|Faculty selected as IPREP mentors|
Stephen L. Boehm, Ph.D. – Faculty Liaison
Director, Undergraduate Neuroscience Program
Professor Boehm's laboratory seeks to understand how developmental and genetic factors influence binge alcohol drinking, as well as sensitivity to delta9-tetrahydrocannabinol (THC), the psychoactive component in marijuana. He employs state-of-the-art techniques, including brain site-specific manipulation of protein function/expression in mice, to determine which neurotransmitter systems and brain structures are important modulators of alcohol and THC-related behavior. This work will elucidate the behavioral/brain mechanisms associated with sensitivity to alcohol and THC in humans and provide further insight into how those mechanisms influence (and are influenced by) repeated drug exposure across development.
Cristine Czachowski, Ph.D.
Associate Professor, Psychology
Area Head, Addiction Neuroscience Graduate Program
Director, NIAAA T32 Training Grant
Professor Czachowski uses a rat model to better understand the processes by which humans regulate alcohol consumption. Her model closely approximates human alcohol-drinking: from the onset of a drinking episode, which starts with obtaining alcohol, to the termination of that particular drinking binge. She is using this model to assess both drug treatments and basic neuroanatomically active agents to characterize the pharmacology and neural circuitry of alcohol reinforcement. Most recently, she has begun to investigate genetic and behavioral risk factors, such as impulsivity, and their role in excessive alcohol seeking and drinking.
Beth Neal-Beliveau, Ph.D.
Associate Professor of Psychology
Director of Undergraduate Studies for Psychology, Psychology
Professor Neal-Beliveau's laboratory focuses on the development of invertebrate models to study addiction, including models of preference and compulsive drug seeking. Using the nematode C. elegans, her lab utilizes behavioral and molecular methods to study the underlying processes mediating addiction and to screen for potential pharmacotherapies. Recent research has focused on the acute and chronic effects of methamphetamine and alcohol exposure, but the lab also studies other drugs of abuse such as opioids and cannabinoids. Additional work focuses on how early developmental exposure to drugs alters subsequent preference and drug seeking.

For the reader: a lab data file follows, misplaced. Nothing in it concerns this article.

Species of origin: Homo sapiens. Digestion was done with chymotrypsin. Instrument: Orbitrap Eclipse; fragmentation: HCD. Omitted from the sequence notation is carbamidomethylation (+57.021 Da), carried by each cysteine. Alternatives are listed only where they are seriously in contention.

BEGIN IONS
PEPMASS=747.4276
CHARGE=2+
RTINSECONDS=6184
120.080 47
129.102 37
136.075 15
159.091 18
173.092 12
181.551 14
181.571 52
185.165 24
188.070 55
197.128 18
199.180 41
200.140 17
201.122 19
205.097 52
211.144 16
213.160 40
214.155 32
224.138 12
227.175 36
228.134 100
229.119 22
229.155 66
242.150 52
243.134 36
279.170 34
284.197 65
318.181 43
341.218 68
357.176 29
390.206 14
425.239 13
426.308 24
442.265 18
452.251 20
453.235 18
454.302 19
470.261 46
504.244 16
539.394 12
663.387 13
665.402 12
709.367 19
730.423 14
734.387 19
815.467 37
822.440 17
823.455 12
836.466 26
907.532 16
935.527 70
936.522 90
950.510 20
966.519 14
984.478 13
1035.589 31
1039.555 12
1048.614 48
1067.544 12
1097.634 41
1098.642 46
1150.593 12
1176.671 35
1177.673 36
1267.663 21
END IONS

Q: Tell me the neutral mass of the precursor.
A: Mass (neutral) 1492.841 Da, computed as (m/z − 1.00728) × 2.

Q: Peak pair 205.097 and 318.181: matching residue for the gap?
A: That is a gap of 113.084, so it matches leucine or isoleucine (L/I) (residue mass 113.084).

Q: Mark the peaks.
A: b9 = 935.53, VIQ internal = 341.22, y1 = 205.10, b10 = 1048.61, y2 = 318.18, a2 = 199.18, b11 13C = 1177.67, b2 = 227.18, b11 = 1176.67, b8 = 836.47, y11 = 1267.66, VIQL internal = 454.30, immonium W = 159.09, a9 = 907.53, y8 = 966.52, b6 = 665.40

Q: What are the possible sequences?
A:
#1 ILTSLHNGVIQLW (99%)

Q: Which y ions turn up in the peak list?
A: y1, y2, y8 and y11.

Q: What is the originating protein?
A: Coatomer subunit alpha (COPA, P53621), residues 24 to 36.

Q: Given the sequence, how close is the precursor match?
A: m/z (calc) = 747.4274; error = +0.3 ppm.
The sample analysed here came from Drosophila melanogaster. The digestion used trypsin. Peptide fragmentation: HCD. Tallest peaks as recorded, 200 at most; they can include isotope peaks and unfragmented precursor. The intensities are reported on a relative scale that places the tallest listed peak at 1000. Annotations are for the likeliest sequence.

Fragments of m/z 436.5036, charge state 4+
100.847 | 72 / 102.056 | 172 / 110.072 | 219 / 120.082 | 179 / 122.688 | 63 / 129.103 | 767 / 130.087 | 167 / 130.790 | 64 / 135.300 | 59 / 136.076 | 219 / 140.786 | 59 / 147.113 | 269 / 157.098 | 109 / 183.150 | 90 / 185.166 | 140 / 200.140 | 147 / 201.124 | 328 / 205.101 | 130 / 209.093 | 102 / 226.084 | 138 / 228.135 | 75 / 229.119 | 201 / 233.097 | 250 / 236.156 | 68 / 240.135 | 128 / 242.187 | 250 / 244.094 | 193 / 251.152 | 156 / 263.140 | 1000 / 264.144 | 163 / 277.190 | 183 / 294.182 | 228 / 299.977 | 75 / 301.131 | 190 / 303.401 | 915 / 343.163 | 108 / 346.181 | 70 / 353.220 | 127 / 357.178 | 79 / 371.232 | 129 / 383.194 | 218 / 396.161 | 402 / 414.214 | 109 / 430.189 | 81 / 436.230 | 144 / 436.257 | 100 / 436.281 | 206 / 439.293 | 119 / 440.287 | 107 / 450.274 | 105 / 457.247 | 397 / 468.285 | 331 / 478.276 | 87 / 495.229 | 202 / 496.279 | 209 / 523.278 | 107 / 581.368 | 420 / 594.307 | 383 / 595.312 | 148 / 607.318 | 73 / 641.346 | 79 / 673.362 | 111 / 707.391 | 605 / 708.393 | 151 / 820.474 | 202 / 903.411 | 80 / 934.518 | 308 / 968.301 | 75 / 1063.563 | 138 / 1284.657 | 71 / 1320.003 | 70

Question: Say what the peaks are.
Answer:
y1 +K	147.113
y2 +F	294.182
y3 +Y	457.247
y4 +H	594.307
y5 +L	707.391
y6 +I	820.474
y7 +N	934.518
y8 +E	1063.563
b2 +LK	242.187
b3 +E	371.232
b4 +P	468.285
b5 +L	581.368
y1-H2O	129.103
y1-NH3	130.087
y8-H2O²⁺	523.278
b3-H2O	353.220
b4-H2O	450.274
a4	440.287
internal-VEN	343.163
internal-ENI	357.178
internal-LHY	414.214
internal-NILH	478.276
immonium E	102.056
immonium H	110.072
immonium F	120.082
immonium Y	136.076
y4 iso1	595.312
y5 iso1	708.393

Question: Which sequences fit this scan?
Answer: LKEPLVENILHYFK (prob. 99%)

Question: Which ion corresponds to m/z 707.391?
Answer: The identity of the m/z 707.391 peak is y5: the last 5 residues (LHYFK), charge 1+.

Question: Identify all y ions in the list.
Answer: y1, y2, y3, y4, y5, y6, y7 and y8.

Charles Goodlett, Ph.D.
Professor of Psychology
Professor Goodlett's research focuses on the damaging effects of alcohol on the developing brain, using quantitative neuroanatomy, immunocytochemistry, and behavioral methods in an animal model of human fetal exposure. His lab has identified underlying deficits in cellular neuroplasticity in the cerebellar-brain stem circuit that mediate eyeblink conditioning, and has shown that acrobatic motor training in adulthood can stimulate brain synaptic morphological plasticity and ameliorate some of the behavioral deficits resulting from the brain damage induced by early alcohol exposure. In recent years he has also collaborated with Dr. Randall Roper (Biology) to develop molecular interventions to improve cognitive and behavioral phenotypes in a mouse model of Down Syndrome.
Nicholas Grahame, Ph.D.
Associate Professor of Psychology
Director of Graduate Studies for Psychology, Psychology
Professor Grahame's laboratory focuses on the behavioral genetics of alcohol seeking behavior through research on behavioral markers that characterize differences in the likelihood that animal models will seek the pharmacologic effects of alcohol. He also assess neural circuits underlying how genes and environment interact in producing alcohol-related behaviors. Using these animal models, Professor Grahame's ultimate goal is to identify treatments for alcoholism based on the latest understanding of the behavioral and genetic mechanisms that lie at the heart of the disease.